Disney Sells Franchise Mothers Didn’t Like
The media investor Haim Saban said Wednesday that he had bought back the rights to his biggest franchise, “Power Rangers,” from the Walt Disney Company and had licensed the show to Nickelodeon, the children’s cable channel owned by Viacom.
Executives at Saban and Viacom said in interviews that they intended to reinvigorate the nearly 20-year-old franchise, a one-time sensation among children that features costumed teenagers saving the world, The New York Times’s Brian Stelter and Brooks Barnes reported.
“Power Rangers” is the first acquisition by Mr. Saban’s new brands and licensing division. Mr. Saban, who made most of his fortune in children’s entertainment and now owns a big stake in Univision, announced last week that his Saban Capital Group would invest $500 million in Saban Brands, a new company dedicated to acquiring entertainment and consumer brands and exploiting them through retail, television and film channels.
“The list is very, very long for things we’re going to do” with the franchise, Mr. Saban said.
“Power Rangers” was most prominent in the mid-1990s, when it was shown on Fox, but it has remained in production ever since, and an 18th season is in development now. That season will have its debut on Nickelodeon in the first quarter of 2011, the channel said. The companies did not disclose the financial terms of the multiyear deal.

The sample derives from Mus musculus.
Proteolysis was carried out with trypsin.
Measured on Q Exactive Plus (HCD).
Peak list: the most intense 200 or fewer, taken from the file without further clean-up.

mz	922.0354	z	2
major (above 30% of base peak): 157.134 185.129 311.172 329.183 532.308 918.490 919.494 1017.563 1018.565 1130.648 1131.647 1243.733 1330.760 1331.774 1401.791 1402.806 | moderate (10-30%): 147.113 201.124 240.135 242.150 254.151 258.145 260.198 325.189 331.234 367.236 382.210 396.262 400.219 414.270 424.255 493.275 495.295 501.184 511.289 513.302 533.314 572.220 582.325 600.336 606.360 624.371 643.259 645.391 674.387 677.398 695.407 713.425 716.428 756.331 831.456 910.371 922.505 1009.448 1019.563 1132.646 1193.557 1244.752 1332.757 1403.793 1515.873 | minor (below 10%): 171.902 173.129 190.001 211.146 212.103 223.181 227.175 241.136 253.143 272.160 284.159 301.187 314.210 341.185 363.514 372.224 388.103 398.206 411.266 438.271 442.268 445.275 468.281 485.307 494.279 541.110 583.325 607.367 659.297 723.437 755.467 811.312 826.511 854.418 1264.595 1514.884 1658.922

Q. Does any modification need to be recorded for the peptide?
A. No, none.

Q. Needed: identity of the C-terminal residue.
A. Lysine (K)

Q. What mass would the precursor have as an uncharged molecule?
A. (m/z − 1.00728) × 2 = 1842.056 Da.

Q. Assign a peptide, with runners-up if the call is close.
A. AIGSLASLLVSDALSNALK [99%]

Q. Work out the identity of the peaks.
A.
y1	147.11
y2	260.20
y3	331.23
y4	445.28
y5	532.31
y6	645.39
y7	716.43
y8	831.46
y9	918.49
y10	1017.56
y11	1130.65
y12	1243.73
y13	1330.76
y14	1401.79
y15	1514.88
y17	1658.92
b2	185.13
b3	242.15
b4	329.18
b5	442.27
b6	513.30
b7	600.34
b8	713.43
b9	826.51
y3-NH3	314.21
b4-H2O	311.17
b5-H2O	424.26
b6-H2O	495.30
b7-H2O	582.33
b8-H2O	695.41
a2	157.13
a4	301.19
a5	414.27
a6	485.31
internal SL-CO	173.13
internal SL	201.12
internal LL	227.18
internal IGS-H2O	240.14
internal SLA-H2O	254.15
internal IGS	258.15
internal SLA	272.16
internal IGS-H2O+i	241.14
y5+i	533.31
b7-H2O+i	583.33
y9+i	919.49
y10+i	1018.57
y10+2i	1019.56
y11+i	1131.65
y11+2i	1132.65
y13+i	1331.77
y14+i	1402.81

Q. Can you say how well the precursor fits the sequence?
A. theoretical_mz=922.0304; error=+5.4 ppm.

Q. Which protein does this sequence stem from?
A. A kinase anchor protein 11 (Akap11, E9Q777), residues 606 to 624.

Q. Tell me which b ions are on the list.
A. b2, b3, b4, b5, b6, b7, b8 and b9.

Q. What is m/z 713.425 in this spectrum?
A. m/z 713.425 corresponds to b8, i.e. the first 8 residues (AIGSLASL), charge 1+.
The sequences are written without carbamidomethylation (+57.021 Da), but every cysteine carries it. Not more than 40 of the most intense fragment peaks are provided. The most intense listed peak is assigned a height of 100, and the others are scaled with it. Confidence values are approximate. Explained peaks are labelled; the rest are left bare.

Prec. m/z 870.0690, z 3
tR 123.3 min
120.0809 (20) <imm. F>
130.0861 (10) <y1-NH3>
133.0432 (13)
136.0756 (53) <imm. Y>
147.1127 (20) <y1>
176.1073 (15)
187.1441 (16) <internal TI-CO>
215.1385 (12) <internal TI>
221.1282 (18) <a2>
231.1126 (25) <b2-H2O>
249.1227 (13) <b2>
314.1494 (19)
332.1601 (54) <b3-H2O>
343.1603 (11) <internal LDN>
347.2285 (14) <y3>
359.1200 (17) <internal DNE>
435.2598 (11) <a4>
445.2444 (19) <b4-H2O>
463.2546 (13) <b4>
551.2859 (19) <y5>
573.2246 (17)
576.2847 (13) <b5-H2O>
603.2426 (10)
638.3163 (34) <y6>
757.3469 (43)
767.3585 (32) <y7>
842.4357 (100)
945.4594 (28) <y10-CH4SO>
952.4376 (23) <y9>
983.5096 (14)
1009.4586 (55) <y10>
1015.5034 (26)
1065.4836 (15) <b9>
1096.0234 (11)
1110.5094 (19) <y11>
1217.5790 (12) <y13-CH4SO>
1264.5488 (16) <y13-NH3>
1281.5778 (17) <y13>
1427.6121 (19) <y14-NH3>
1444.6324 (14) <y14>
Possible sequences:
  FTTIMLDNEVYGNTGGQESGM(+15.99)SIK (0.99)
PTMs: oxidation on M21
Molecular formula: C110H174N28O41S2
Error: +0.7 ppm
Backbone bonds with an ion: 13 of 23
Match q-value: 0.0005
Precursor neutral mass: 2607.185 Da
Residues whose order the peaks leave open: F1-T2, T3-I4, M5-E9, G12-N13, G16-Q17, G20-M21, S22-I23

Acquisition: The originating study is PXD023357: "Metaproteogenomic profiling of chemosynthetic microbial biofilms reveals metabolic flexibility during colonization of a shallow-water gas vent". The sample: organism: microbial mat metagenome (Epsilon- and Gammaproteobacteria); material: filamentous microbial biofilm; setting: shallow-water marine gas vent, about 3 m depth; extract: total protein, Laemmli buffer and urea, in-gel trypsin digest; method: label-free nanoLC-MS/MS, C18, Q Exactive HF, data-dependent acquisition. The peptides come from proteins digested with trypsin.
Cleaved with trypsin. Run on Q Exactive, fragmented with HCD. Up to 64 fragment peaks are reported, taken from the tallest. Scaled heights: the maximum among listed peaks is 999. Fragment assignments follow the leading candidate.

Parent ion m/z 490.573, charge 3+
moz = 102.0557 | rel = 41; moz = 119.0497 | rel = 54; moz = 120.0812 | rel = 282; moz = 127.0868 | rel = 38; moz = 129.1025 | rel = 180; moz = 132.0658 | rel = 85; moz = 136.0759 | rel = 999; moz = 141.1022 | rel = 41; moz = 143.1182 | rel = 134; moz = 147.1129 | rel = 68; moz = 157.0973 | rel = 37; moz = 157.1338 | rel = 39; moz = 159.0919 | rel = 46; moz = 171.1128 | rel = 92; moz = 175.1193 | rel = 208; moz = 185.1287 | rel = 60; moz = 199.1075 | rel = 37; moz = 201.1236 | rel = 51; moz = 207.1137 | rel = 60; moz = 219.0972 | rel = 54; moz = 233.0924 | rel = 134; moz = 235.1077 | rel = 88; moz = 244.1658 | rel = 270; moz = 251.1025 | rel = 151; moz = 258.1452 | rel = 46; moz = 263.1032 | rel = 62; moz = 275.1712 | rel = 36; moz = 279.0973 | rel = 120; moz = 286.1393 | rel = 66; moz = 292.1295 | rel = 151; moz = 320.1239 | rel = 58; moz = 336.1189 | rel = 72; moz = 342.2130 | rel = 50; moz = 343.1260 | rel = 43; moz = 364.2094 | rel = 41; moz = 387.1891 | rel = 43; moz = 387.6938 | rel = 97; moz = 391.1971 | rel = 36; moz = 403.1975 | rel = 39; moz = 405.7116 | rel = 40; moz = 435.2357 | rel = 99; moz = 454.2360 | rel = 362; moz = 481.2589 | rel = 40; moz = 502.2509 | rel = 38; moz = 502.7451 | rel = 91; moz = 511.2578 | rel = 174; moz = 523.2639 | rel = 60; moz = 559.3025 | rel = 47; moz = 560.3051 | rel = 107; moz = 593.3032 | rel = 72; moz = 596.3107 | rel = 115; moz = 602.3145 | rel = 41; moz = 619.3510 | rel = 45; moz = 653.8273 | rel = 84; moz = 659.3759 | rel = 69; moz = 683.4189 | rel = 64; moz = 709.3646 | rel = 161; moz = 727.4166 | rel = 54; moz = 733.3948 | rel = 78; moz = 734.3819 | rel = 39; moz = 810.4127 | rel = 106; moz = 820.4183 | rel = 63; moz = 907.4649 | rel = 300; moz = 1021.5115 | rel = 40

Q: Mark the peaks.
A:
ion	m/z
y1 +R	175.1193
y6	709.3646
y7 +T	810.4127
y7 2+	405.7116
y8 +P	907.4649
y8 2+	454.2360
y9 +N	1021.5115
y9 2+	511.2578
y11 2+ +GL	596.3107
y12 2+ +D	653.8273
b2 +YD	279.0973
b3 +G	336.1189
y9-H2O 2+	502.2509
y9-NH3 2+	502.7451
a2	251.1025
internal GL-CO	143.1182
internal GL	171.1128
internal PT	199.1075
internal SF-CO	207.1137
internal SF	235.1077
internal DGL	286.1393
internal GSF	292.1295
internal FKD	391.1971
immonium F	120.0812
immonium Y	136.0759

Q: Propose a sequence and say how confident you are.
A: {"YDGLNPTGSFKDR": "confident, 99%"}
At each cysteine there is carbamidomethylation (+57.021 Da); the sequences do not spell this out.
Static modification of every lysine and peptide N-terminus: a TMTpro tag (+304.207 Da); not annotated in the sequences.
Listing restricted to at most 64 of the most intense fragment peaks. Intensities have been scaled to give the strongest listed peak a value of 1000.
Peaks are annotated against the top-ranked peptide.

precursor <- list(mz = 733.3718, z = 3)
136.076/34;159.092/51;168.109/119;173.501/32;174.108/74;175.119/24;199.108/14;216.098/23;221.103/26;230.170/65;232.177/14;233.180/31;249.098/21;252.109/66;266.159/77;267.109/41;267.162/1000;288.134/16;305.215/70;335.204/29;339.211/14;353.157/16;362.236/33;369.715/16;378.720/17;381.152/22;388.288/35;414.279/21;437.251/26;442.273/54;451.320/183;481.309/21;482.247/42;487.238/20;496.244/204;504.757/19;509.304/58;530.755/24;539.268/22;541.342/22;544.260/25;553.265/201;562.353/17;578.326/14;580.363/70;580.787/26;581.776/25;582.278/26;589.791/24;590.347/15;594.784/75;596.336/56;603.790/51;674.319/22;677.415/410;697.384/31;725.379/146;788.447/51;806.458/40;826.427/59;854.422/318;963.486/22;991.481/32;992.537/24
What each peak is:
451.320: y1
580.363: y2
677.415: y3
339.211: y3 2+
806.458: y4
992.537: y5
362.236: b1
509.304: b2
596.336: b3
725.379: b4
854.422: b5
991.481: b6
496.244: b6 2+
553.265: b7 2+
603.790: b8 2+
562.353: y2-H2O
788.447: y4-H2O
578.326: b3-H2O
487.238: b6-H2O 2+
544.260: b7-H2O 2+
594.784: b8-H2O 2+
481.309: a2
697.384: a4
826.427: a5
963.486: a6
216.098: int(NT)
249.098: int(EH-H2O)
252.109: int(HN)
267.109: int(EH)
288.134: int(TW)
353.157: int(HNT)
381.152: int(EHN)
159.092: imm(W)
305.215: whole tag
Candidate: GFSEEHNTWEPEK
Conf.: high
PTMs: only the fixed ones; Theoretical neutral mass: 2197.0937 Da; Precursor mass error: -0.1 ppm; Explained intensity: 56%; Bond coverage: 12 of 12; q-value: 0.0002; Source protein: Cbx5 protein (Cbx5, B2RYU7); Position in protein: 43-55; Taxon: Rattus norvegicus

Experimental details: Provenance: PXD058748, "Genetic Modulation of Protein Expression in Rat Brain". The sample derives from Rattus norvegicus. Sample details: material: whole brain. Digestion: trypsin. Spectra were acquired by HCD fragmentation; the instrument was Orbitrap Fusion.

The franchise came to Disney in 2001 as part of the purchase from Saban and Fox of what is now the ABC Family cable channel. At first, Disney had high hopes for the characters, exploring additional licensing and even a feature film. But focus group research soured Disney on them. Mothers, the research showed, disliked the violence — particularly the hand-to-hand combat — that is part of the franchise’s DNA. Ultimately, Disney decided not to brand the Power Rangers characters as Disney products, which made the franchise something of a black sheep at the company.
Mr. Saban said he felt that Disney “did not develop the property and exploit it in the way that it deserves.”
Disney had been quietly shopping the franchise for more than a year, with efforts heating up after the acquisition of Marvel in August. Now flush with boy-centric characters, Disney’s interest in the Power Rangers faded even further.
Cyma Zarghami, Nickelodeon’s president, said the violence was a “nonissue,” calling the show “more martial artsy and campy than anything else.”
Elie Dekel, who is leading the Saban Brands effort, said he would seek to restore “Power Rangers” to pop culture ubiquity.
The company, which would not divulge any potential acquisitions, will have to move fast as other companies aggressively mine the branding and licensing turf.
The Iconix Brand Group, for instance, is a force in this arena, recently snapping up the Peanuts franchise from E. W. Scripps for about $175 million in cash.
Noting that one of Nickelodeon’s digital channels, Nicktoons, would be broadcasting reruns of “Power Rangers” — there are 700 episodes in the program’s library — Mr. Dekel said that “for much of the audience, they will be brand new.”